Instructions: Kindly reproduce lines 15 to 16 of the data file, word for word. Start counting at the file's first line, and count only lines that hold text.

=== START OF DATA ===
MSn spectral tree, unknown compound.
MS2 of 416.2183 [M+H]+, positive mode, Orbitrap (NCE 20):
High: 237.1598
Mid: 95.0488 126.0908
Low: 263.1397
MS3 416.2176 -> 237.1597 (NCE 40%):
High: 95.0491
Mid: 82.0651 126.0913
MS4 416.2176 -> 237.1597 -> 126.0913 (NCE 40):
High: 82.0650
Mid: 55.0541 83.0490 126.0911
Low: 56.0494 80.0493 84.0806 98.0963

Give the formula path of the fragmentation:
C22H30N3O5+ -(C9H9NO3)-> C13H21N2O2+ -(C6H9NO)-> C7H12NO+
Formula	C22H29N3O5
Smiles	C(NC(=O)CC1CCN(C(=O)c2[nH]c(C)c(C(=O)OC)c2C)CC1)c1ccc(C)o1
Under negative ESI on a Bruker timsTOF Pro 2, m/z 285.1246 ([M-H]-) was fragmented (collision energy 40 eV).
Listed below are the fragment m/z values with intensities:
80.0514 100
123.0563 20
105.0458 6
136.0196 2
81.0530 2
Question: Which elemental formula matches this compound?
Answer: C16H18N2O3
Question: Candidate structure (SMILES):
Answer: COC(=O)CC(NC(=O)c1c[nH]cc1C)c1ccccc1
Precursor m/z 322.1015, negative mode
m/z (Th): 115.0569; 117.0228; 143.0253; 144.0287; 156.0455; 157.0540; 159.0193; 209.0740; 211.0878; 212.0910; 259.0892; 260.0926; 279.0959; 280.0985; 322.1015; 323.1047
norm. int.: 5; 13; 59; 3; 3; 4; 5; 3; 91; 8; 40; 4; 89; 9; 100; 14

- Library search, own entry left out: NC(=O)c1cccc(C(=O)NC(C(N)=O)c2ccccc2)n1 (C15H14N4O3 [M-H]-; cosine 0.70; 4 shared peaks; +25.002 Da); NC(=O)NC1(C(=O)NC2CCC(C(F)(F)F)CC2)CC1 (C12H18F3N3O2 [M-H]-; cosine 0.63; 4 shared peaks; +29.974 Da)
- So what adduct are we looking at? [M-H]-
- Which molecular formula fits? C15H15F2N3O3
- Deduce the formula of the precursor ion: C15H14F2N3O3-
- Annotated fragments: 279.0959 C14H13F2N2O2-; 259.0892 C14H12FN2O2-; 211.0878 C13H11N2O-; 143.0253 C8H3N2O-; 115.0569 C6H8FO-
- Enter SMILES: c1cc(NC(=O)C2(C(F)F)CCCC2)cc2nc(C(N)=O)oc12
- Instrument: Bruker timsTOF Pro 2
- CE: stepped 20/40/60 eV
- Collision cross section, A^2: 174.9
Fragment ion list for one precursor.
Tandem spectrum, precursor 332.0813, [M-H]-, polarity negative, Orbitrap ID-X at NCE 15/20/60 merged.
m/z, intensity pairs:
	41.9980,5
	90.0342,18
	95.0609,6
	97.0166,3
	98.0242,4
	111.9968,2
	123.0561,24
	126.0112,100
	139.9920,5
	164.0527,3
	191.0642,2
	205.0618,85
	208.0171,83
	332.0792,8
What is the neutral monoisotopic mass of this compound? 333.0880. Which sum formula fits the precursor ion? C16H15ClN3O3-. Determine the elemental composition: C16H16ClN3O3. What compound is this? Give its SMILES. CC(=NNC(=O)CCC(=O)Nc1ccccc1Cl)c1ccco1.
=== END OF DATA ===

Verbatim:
Formula	C22H29N3O5
Smiles	C(NC(=O)CC1CCN(C(=O)c2[nH]c(C)c(C(=O)OC)c2C)CC1)c1ccc(C)o1